Paddle Wild and Scenic Rivers for a wild, scenic summer

By : 
Lisa Brainard
Journey vs. Destination

It’s time to get out on your favorite river before summer passes you by – perhaps a federally designated Wild and Scenic River? After the recent tragic drowning in the Upper Iowa River northwest of Decorah, Iowa, let’s review how to plan for as safe a trip as possible.

I’m sharing tidbits from the U.S. Department of Interior’s (DOI’s) July 24 blog post. It’s full of great information for river trips. You can read the entire post – and I would encourage you to do so – at www.doi.gov/blog/paddle-wild-and-scenic-rivers-wild-and-scenic-summer, and look for the link.

This edited-to-fit-the-column version – keeping roughly just one-third of the content – follows.

Join outdoor and river enthusiasts in a national celebration of rivers! Whether you’re floating down a lazy river, fishing in a clear eddy or charging through churning whitewater, river trips are fun and fascinating. So, plan an adventure on a wild and scenic river.

This year marks the 50th anniversary of the Wild and Scenic Rivers Act, a historic landmark in river conservation. Since 1968, over 12,700 miles of some of the nation’s most impressive rivers have been protected in their free-flowing state.

Picking a river

Like any trip, it’s important to plan beforehand. Trip preparation reduces risks and helps everyone in your group have a safer and more enjoyable experience.

River trips come in many different flavors. Kayaks, canoes, and rafts are great for both quiet and rapid water. Or, may pilot yourself, like a kayak. For teamwork check out canoes and rafts. Inner tubes and stand-up paddle boards (SUPs) are fun for calmer stretches.

Check out the National Rivers Project and the National Wild and Scenic Rivers Map to find a designated river near you.

Read river currents

You will literally go with the flow. Understand the river’s fast and slow currents – and where they may take you.

Whitewater has currents that bounce off boulders to form frothy waves – lots of fun in a raft or boat. But you should have the skills to safely navigate rapids before attempting whitewater sections of river. International standard levels of whitewater difficulty range from Class I with fast moving water with riffles, small waves, and few or no obstacles to easily maneuver around. Levels go up to Class V, expert, which is extremely difficult, obstructed or very violent rapids. There is a significant hazard to life in the event of mishap. This is the upper limit of what’s possible in a commercial raft.

Trip prep

Commercial trip or do it yourself? – You have many options to get out on the water. The choice depends on your expertise level, type of river trip and preference.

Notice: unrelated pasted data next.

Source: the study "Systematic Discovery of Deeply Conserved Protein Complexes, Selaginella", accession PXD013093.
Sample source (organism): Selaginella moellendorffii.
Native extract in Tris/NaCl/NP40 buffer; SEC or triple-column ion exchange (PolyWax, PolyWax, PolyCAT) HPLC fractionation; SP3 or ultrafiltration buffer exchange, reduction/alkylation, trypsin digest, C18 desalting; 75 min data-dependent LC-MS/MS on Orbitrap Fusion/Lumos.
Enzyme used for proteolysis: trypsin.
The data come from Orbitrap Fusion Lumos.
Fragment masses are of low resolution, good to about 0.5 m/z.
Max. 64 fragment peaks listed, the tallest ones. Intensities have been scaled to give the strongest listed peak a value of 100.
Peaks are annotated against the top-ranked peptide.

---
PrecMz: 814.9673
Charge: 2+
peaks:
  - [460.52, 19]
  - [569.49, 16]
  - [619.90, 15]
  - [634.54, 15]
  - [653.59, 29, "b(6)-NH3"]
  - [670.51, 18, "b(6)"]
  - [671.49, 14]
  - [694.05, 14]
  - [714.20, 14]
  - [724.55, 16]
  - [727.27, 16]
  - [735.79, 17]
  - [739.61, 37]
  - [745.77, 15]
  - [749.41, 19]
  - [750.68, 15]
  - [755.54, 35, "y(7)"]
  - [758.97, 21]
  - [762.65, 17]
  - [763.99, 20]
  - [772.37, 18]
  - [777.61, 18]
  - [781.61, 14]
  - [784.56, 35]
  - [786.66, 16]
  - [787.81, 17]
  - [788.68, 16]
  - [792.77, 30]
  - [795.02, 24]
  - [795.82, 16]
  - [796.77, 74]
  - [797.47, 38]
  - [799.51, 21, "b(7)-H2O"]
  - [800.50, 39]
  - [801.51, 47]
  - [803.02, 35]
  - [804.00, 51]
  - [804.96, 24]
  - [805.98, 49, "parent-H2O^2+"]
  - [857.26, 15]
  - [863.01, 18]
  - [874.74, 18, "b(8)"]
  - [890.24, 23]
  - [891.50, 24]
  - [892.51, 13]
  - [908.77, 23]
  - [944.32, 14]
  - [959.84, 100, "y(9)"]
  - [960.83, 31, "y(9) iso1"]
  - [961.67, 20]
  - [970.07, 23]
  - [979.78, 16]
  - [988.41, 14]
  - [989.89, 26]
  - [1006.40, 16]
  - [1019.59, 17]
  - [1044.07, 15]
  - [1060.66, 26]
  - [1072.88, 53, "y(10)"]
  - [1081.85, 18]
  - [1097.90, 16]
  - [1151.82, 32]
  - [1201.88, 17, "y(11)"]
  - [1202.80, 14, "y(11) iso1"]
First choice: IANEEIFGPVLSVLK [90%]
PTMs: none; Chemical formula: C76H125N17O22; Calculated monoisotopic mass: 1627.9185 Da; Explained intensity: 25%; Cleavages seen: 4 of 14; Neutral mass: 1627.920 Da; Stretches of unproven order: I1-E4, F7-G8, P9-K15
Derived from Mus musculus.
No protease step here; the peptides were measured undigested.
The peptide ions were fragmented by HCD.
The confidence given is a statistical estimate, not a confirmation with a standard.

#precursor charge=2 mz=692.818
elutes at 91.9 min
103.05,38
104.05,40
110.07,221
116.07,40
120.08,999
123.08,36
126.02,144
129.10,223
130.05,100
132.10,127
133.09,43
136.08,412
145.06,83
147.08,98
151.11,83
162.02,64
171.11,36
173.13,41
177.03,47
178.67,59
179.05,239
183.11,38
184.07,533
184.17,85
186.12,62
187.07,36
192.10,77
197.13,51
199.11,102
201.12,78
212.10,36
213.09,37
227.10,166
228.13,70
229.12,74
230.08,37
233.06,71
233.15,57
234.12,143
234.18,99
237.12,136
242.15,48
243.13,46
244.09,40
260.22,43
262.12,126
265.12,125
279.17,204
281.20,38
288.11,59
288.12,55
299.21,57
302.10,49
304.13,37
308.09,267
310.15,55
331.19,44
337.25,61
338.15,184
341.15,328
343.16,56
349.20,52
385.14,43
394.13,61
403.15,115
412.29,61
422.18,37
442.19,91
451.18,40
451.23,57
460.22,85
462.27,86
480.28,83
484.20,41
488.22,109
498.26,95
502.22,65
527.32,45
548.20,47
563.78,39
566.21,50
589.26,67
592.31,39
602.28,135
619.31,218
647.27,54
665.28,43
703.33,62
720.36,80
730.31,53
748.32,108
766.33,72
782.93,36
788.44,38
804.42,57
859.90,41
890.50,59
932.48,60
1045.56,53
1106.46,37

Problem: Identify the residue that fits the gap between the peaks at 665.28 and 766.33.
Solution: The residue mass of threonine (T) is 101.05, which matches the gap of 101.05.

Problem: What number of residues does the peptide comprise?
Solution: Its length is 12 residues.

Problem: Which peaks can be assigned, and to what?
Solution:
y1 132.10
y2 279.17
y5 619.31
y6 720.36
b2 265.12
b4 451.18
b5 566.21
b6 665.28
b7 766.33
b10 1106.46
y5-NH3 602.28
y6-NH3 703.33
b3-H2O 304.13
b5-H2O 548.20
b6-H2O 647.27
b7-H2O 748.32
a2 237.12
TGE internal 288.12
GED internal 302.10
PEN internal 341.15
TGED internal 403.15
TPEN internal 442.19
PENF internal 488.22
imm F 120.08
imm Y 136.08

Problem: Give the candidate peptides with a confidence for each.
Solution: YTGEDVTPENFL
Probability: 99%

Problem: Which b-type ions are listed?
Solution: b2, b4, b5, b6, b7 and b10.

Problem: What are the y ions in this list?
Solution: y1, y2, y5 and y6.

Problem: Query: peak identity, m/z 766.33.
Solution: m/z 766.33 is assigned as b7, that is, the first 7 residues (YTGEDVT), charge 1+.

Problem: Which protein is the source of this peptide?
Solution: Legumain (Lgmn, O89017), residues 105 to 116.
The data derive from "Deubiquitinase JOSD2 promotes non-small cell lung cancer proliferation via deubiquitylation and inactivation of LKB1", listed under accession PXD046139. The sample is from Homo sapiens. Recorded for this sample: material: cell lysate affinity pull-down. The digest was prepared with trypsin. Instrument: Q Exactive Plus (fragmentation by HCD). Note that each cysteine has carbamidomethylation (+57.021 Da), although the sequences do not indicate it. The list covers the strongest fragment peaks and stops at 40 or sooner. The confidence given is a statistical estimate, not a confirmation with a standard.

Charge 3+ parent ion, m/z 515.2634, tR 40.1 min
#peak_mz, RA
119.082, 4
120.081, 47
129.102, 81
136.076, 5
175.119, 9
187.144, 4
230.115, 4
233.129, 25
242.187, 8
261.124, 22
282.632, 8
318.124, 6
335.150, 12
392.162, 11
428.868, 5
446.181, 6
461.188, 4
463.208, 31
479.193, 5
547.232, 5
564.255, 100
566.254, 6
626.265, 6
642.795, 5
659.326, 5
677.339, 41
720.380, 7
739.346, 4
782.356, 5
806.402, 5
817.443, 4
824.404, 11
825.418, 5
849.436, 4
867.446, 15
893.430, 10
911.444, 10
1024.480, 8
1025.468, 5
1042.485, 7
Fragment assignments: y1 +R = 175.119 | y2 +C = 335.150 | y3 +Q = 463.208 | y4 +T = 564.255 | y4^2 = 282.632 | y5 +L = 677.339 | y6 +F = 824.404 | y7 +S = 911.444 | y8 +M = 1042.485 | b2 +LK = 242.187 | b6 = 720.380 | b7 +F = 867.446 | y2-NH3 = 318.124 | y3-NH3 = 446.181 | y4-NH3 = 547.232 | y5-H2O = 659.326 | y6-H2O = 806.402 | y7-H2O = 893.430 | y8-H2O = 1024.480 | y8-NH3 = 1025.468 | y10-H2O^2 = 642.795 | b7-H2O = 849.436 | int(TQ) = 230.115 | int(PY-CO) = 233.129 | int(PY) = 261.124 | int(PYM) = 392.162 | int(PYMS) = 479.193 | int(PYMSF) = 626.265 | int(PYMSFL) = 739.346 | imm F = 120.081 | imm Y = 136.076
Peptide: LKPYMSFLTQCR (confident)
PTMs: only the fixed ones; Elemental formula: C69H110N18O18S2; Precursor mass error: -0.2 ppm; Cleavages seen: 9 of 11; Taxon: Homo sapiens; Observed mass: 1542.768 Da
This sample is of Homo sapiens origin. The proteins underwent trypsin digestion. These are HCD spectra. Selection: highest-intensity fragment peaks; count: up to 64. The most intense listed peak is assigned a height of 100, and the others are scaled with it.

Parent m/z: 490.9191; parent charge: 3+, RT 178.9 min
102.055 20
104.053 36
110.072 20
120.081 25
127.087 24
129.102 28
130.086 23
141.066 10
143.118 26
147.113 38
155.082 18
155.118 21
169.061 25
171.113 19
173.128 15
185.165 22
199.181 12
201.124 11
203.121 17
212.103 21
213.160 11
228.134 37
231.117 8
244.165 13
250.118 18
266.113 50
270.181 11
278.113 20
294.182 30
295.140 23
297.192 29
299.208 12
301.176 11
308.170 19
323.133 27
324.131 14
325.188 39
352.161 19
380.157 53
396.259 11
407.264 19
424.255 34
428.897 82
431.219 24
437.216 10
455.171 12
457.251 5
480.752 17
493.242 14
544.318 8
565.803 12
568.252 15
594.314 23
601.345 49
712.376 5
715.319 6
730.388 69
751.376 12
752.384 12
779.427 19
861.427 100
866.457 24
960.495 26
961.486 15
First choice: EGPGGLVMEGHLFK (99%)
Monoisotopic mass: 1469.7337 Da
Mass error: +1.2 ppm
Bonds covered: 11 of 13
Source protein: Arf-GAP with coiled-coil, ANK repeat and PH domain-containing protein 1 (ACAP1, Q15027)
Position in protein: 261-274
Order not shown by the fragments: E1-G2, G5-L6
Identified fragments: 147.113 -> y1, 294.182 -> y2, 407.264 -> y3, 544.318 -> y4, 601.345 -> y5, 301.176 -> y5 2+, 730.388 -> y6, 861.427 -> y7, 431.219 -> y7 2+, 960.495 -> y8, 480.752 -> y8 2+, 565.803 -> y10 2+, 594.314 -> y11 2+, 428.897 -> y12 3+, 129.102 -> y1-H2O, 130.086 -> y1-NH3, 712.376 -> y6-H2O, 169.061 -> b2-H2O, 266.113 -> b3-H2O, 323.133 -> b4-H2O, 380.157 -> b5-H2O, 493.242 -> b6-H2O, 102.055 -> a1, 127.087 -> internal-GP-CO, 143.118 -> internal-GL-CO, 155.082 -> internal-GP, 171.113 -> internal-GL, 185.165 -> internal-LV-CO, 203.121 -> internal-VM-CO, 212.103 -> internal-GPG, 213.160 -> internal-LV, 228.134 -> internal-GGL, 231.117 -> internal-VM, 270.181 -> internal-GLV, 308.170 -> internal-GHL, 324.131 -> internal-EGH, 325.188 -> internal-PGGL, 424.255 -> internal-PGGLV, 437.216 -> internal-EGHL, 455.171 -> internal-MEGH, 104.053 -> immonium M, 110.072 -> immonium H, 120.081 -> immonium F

If new to a river, seek a commercial outfitter, or go with friends who are experienced paddlers. The latter may choose to plan their own trips, which allow more flexibility for the group to enjoy the river at its own pace. Remember, you’re responsible for planning the trip, securing appropriate permits and ensuring everyone in the group has a safe and enjoyable time. Luckily, there are plenty of resources to help you get started.

Additionally, at least one person in your group should know first aid and what to do in the event of an emergency.

Know your limits – When choosing a trip, understand that there is a chance you could end up in the river. It happens to the best of us. You must be a competent swimmer. Be honest about your own swimming and paddling abilities when picking a stretch of river.

The same goes for a group trip on the river. Design it for the most inexperienced members in your group. Have a buddy system. Stay together as a team.

If you’re with a commercial group, listen to your guide and follow instructions. And remember, sometimes the best option for getting down a section of river may be to portage around the rapids.

Know the logistics – Some rivers – especially wild and scenic rivers – are popular and require permits you secure in advance to launch.

Just like any trip outdoors, the weather and other conditions (like streamflow) are subject to change. Check weather forecasts and river gauge levels. If on a dam-controlled river, search how releases of water affect levels while you’re on the water. Plan your arrival time and estimate your trip duration with time to spare. Talking to rangers and other boaters when you arrive is great to learn current conditions.

Get geared up!

Is your trip an overnight fishing trip, or is it a splashy afternoon? Knowing will help you plan out how much food, water and other gear you will need.

Things to consider: life jacket – This simple item, if worn properly, could save your life. Also include your watercraft and paddling gear; dry bag(s); rope/throw bag; good first aid kit; proper clothing; food and plenty of water; hat, sunglasses and leash, and sunscreen.

On the water

Make sure you and everyone in your group live by the three H’s of outdoor recreation: stay “happy, humble and hydrated.” A safe trip is a happy trip!

Also, remember to “leave no trace;” be respectful to guests and landowners, and ALWAYS wear your life jacket.

At the end of the day, you’re responsible for your own safety. Make decisions early in the trip planning process to prevent accidents and ultimately have a good time on the water.

For more information about boating safety, go to the National Park Service’s boating safety website, www.nps.gov/subjects/healthandsafety/water-vessel-safety.htm

And be sure to check the link I provided earlier for the full details given in this article. Then, get on the water!

Lisa Brainard still enjoys lifelong pursuits of the outdoors, history and travel as able following a serious accident and stroke in September 2012. She’s written this column weekly for about 15 years.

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